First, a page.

Recently I met with a client who is experiencing pain in her hands, arms and shoulders. In fact, she’s in so much pain that she started resting her forearms on a blanket she puts in front of her keyboard because she says it makes her arms feel better.
This woman is 28 years old. I explained to her that if she kept typing while leaning on her forearms, resting her wrists on the desk and perching on the edge of her chair, she might end up where I did 10 years ago—unable to type certainly, but also unable to grasp a fork or mug handle or do simple things like peel an onion without excruciating pain.
Before I met with her, this client had already had a workstation assessment from an expert (with 19 letters after his name) and it turned out to be a 20-minute tick box exercise, ensuring her employer met the minimum legal requirement.
She’d read the report from her previous assessment, but as it didn’t mention anything about her use of a blanket, she continued to rely on this behaviour because it gave her some temporary relief.
Her previous assessor didn’t know she did this because he hadn’t asked and he never watched her work.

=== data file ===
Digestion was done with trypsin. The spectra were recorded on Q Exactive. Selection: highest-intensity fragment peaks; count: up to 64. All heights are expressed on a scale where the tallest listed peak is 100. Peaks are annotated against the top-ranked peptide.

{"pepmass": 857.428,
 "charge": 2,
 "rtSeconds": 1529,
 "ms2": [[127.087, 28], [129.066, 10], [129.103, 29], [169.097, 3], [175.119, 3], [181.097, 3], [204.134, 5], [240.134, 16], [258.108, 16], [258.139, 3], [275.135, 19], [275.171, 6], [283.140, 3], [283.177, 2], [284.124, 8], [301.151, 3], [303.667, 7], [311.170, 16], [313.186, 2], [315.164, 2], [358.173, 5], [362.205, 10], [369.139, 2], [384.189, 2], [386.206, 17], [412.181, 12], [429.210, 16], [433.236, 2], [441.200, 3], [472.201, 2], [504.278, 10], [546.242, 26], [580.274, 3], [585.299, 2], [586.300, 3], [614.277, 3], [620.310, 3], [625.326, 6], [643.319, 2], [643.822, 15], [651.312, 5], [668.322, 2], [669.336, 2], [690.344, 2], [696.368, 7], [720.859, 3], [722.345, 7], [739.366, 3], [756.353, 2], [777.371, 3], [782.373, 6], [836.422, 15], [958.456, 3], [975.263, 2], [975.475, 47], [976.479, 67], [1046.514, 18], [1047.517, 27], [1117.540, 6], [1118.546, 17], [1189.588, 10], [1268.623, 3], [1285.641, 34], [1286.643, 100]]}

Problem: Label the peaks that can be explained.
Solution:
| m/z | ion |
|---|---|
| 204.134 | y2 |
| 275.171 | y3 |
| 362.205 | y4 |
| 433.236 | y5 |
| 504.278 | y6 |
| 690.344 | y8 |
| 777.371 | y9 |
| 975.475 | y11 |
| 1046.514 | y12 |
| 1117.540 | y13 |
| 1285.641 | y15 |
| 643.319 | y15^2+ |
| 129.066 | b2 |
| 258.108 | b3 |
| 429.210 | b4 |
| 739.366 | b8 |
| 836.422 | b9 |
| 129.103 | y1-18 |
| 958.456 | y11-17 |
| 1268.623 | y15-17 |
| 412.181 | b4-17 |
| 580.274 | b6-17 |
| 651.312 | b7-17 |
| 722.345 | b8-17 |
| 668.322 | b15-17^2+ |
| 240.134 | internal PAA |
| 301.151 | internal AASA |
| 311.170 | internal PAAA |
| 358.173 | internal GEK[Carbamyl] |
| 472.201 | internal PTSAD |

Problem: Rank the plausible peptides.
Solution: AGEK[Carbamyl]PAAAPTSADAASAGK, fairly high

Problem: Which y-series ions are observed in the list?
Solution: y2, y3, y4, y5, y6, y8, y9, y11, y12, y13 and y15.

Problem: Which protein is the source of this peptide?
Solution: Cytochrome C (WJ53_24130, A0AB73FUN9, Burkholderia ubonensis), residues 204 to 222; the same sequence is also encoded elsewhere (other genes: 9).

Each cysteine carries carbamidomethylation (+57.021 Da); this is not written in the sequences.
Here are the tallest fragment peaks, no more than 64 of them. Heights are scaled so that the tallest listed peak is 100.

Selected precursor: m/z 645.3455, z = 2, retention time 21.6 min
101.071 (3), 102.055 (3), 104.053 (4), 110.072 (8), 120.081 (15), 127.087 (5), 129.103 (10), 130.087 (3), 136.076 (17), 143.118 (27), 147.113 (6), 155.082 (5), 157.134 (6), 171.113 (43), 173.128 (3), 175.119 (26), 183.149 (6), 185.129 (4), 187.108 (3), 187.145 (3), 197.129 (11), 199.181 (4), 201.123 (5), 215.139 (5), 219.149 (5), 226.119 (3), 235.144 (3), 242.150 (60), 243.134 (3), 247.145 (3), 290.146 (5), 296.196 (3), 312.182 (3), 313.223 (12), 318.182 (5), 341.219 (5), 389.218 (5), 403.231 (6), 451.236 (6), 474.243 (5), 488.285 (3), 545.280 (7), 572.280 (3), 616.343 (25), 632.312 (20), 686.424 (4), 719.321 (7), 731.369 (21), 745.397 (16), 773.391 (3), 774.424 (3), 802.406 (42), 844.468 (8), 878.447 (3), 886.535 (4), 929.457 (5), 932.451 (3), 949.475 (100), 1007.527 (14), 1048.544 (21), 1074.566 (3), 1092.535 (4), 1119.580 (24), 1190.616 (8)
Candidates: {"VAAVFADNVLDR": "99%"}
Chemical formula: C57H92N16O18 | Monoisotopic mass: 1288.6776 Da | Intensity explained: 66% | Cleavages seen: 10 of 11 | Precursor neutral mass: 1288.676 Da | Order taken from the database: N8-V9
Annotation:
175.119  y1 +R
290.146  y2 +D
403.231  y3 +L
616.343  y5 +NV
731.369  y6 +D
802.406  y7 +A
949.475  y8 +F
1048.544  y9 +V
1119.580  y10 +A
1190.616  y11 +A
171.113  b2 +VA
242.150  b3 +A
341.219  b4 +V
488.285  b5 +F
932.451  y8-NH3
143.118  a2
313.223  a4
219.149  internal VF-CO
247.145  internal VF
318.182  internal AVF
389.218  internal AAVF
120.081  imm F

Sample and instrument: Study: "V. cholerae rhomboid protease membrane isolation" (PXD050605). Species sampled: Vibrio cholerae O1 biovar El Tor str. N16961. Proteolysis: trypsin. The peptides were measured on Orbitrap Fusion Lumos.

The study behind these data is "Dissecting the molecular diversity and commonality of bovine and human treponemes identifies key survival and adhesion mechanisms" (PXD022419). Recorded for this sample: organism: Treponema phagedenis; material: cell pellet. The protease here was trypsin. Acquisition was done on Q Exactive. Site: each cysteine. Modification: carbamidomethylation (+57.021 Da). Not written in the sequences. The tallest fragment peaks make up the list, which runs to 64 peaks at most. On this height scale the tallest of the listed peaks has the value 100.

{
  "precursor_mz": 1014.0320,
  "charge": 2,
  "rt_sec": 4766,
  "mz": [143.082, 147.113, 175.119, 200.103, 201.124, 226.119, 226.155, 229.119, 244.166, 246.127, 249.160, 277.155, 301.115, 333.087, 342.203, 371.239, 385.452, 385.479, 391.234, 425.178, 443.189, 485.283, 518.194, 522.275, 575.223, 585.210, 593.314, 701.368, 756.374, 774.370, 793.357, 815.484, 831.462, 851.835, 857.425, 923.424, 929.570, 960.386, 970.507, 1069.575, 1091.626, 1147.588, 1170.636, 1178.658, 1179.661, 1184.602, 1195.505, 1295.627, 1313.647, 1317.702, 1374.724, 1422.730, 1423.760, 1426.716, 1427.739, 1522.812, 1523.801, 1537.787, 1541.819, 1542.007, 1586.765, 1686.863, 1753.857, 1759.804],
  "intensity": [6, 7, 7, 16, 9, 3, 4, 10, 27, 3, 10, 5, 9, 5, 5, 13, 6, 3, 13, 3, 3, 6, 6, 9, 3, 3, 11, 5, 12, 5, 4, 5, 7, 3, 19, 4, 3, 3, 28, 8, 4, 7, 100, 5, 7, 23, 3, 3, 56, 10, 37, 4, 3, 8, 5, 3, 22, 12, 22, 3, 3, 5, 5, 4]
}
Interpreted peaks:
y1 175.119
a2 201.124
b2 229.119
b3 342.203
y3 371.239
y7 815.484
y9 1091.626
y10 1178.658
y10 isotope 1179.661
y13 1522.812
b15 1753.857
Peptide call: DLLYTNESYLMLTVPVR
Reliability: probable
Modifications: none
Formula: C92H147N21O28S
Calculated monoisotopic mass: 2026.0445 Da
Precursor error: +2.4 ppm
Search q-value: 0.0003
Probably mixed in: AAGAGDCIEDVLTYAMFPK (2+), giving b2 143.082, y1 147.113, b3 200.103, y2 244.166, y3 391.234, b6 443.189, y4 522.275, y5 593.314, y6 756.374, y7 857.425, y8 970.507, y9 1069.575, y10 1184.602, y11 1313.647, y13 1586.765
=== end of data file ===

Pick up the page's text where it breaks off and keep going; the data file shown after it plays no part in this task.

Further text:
It’s not the client’s responsibility to tell the assessor what they are doing wrong—because how do they know? As assessors, it’s our responsibility to find out what’s going on with the client; what behaviours, postures and techniques are they using to avoid pain and are they making their own situation worse by doing so?
I gave this client many suggestions, starting with getting her to sit all the way back in her chair so that she can feel the back rest against her shoulder blades. We brought her keyboard much closer to her, along with her mouse. We also discussed her typing technique. I showed her how to type keeping her wrists straight, and suggested she use fewer fingers to type until she got her pain under control.
There is no tick box for blankets on a standard workstation assessment. It’s up to the assessor to find out how the client is really using their workstation (and all of their devices) and why.